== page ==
Etymology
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Topsy 

slave-girl character in "Uncle Tom's Cabin" (1852), immortal in cliche for her response to a question about her origin put to her by the pious Northern abolitionist Miss Ophelia:

"Have you ever heard anything about God, Topsy?"
The child looked bewildered, but grinned, as usual.
"Do you know who made you?"
"Nobody as I knows on," said the child, with a short laugh.
The idea appeared to amuse her considerably; for her eyes twinkled, and she added--
"I spect I grow'd. Don't think nobody never made me."

In addition to being often misquoted by the addition of a "just" (or "jes'"), the line is sometimes used inappropriately in 20c. writing to indicate something that got large without anyone intending it to.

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handcuff (n.)

1640s as a decorative addition to a sleeve; 1690s as a type of restraining device, from hand (n.) + cuff (n.) in the "fetter for the wrist" sense (attested from 1660s). Old English had hondcops "a pair of hand cuffs," but the modern word is a re-invention. Related: Handcuffs. The verb is first attested 1720. Related: Handcuffed; handcuffing.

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malt (n.)

"grain (usually barley) in which, by heat, the starch is converted to sugar," Old English malt (Anglian), mealt (West Saxon), from Proto-Germanic *maltam (source also of Old Norse malt, Old Saxon malt, Middle Dutch, Dutch mout, Old High German malz, German Malz "malt"), possibly from PIE root *mel- (1) "soft" via the notion of "softening" the grain by steeping it in water before brewing.

By the addition of hops, and the subsequent processes of cooling, fermentation, and clarification, the wort is converted into porter, ale, or beer. The alcoholic fermentation of the wort without the addition of hops and distillation yield crude whisky. [Century Dictionary]

Finnish mallas, Old Church Slavonic mlato are considered to be borrowed from Germanic. Meaning "liquor produced by malt" is from 1718. As an adjective, "pertaining to, containing, or made with malt," 1707; malt liquor (which is fermented, not brewed) is attested from 1690s.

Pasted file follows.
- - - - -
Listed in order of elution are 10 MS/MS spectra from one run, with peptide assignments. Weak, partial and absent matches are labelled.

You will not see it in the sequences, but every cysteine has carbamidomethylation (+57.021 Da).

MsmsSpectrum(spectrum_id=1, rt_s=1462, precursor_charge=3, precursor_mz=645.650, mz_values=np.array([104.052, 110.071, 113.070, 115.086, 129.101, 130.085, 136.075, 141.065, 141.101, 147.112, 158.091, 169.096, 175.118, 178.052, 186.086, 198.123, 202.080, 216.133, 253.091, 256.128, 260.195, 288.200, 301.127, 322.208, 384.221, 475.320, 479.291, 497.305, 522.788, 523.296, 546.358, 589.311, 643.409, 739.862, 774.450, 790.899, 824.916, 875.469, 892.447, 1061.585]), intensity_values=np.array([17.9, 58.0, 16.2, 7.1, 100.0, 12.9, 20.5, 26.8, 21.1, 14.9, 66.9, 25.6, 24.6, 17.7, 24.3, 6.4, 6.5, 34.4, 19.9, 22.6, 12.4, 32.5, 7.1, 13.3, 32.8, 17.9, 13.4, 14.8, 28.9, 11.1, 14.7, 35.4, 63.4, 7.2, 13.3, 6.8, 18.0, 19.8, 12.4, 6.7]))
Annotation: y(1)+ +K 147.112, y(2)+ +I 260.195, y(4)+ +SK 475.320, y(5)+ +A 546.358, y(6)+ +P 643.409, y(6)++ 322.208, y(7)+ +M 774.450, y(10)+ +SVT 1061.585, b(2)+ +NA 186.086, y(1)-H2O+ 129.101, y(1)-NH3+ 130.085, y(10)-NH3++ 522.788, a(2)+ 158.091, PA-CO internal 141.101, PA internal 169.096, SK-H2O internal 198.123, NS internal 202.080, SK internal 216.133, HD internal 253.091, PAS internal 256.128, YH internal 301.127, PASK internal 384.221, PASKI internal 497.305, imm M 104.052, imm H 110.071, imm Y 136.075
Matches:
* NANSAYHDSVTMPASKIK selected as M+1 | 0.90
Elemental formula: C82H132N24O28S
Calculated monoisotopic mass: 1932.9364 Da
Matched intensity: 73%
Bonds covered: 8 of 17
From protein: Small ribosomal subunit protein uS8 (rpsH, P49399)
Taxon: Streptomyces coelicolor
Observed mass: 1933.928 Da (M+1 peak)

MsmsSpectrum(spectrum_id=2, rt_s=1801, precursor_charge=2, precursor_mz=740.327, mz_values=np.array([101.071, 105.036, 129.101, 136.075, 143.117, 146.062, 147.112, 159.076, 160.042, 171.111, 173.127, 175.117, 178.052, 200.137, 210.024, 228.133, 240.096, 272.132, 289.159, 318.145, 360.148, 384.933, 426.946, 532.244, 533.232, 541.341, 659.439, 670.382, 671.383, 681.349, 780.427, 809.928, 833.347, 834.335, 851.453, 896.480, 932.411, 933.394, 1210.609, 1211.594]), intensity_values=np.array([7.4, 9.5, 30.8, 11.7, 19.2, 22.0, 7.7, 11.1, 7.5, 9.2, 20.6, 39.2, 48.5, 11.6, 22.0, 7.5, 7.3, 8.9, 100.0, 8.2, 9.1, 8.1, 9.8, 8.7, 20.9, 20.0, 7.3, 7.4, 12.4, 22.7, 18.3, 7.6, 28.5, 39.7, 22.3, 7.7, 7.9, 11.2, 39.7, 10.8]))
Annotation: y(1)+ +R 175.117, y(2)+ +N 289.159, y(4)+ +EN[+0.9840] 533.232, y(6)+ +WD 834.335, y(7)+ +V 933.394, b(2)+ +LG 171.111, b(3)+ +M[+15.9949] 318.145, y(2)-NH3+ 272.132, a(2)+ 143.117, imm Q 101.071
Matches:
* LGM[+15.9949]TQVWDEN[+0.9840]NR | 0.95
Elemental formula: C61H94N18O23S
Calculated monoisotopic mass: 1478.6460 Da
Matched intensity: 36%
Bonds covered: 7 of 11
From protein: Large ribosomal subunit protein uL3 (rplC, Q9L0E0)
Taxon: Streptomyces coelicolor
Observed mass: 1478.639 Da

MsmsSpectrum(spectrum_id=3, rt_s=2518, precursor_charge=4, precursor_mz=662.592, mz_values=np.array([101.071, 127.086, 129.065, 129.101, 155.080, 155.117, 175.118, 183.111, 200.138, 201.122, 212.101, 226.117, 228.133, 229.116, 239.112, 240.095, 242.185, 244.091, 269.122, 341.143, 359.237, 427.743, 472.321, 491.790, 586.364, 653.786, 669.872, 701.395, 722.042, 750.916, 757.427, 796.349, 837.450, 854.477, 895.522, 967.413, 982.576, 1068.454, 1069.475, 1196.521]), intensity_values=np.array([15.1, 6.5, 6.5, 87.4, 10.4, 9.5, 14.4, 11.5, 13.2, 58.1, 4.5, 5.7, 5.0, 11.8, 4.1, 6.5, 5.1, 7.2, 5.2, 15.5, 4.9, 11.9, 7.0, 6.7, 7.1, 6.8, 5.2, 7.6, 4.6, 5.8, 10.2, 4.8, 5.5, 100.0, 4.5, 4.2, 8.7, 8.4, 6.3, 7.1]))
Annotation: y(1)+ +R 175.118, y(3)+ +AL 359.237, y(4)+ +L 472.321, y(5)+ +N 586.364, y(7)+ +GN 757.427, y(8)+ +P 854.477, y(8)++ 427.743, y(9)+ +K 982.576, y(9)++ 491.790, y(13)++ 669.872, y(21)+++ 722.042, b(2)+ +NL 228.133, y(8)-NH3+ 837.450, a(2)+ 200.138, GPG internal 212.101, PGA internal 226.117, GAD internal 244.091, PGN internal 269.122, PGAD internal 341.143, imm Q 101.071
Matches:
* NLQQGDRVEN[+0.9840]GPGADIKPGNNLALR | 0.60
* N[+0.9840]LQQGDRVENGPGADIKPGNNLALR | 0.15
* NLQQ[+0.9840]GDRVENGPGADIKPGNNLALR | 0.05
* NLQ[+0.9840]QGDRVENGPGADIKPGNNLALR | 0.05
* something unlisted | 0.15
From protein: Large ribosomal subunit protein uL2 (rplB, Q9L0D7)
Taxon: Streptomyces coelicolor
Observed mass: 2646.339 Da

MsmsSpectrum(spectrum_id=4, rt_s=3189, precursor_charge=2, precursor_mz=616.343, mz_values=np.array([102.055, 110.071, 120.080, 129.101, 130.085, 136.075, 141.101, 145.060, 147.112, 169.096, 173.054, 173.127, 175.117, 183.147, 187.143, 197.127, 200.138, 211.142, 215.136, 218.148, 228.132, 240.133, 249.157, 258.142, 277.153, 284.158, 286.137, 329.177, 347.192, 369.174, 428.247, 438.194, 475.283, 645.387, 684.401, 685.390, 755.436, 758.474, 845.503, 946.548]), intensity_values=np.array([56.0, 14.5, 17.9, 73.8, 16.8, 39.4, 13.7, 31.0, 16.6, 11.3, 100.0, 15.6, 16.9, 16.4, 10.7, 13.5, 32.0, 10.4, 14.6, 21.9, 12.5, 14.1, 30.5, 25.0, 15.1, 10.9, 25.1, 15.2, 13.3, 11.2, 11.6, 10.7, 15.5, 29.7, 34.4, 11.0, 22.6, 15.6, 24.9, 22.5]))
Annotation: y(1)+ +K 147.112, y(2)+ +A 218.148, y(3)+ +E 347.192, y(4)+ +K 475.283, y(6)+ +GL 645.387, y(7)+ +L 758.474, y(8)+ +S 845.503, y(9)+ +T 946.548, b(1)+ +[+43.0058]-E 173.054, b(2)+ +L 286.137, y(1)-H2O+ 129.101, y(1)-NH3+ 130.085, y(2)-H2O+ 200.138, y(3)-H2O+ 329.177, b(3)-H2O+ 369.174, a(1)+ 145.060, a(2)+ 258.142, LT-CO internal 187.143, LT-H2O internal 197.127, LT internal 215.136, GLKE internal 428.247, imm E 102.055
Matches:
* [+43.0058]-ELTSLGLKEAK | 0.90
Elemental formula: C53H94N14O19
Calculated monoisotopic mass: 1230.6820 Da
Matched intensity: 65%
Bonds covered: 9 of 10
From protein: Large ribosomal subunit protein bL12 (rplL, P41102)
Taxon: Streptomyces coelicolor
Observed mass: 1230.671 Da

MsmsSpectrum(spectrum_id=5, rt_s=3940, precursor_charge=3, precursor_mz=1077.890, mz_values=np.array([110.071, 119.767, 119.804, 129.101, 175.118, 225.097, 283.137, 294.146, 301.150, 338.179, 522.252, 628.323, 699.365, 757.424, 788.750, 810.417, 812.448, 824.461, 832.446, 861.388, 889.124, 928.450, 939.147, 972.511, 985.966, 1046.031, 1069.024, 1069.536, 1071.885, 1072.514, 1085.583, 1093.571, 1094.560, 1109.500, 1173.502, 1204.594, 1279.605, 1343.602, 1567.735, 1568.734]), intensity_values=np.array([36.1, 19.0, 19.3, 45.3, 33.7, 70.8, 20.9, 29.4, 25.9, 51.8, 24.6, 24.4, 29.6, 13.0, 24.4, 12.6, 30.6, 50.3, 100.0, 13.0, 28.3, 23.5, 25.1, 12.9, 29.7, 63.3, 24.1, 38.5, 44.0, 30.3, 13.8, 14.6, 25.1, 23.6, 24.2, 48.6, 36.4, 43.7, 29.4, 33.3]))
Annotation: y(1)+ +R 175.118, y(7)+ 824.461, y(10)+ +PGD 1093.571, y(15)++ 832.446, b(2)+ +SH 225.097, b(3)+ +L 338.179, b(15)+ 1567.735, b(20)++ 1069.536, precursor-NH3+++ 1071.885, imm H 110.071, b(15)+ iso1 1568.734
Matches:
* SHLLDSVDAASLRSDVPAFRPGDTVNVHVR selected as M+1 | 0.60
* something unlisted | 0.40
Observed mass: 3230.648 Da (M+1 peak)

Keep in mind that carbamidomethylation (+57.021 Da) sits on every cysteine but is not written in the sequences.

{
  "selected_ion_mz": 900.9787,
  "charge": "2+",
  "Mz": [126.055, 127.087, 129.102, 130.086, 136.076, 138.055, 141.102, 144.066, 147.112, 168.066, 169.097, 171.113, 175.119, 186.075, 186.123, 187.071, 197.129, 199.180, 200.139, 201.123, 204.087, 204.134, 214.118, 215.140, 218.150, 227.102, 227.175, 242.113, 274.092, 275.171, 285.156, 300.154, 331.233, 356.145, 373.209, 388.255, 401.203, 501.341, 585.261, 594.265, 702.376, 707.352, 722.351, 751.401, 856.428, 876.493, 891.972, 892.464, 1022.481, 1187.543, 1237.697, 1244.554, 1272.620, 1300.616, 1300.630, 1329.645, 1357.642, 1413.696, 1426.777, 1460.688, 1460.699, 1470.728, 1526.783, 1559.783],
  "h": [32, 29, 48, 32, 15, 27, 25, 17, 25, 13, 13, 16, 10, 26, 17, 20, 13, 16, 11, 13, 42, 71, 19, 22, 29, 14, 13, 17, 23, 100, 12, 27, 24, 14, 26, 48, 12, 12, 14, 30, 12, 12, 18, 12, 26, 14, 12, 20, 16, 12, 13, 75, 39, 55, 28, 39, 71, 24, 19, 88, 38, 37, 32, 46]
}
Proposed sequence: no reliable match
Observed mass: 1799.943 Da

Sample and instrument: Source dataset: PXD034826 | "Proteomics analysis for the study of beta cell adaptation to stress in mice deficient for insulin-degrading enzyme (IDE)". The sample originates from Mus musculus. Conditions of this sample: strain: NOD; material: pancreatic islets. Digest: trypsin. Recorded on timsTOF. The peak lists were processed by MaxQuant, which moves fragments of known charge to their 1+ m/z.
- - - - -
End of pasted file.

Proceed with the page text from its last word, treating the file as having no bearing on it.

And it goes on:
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haughty (adj.)
"proud and disdainful," 1520s, a redundant extension of haught (q.v.) "high in one's own estimation" by addition of -y (2) on model of might/mighty, naught/naughty, etc. Middle English also had hautif in this sense (mid-15c., from Old French hautif), and hautein "proud, haughty, arrogant; presumptuous" (c. 1300), from Old French hautain. Related: Haughtily.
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quadraphonic (adj.)

1969, irregular hybrid formation from Latin-derived quadri- "four" + phonic, from Greek phonē "sound, voice" (from PIE root *bha- (2) "to speak, tell, say"). The goal was to reproduce front-to-back sound distribution in addition to side-to-side stereo. The later term for the same idea, surround sound, is preferable to this. Quadrasonic (1970) was at least not a hybrid. Related: Quadraphonics; quadraphony.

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acquire (v.)
"to get or gain, obtain," mid-15c., acqueren, from Old French aquerre "acquire, gain, earn, procure" (12c., Modern French acquérir), from Vulgar Latin *acquaerere, corresponding to Latin acquirere/adquirere "to get in addition to, accumulate, gain," from ad "to," here perhaps emphatic (see ad-), + quaerere "to seek to obtain" (see query (v.)). Reborrowed in current form from Latin c. 1600. Related: Acquired; acquiring.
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prosody (n.)

late 15c., prosodie, "the science or craft of versification, the knowledge of the quantities of syllables in poetry and their pronunciation," from Latin prosodia "accent of a syllable," from Greek prosōidia "song sung to music," also "accent mark; modulation of voice," etymologically "a singing in addition to," from pros "to, forward, near" (see pros-) + ōidē "song, poem" (see ode). Related: Prosodiacal; prosodial; prosodist.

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adjure (v.)

late 14c., adjuren, "to bind by oath; to question under oath;" c. 1400 as "to charge with an oath or under penalty of a curse," from Latin adiurare "confirm by oath, add an oath, to swear to in addition; call to witness," in Late Latin "to put (someone) to an oath," from ad "to" (see ad-) + iurare "swear," from ius (genitive iuris) "law" (see jurist). Related: Adjured; adjuring.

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epithet (n.)

"descriptive name for a person or thing," 1570s, from French épithète or directly from Latin epitheton (source also of Spanish epíteto, Portuguese epitheto, Italian epiteto), from Greek epitheton "an epithet; something added," noun use of adjective (neuter of epithetos) "attributed, added, assumed," from epitithenai "to add on," from epi "in addition" (see epi-) + tithenai "to put, to place" (from reduplicated form of PIE root *dhe- "to set, put"). Related: Epithetic; epithetical.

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extra- 
word-forming element meaning "outside; beyond the scope of; in addition to what is usual or expected," in classical Latin recorded only in extraordinarius, but more used in Medieval Latin and modern formations; it represents Latin extra (adv.) "on the outside, without, except," the old fem. ablative singular of exterus "outward, outside," comparative of ex "out of" (see ex-).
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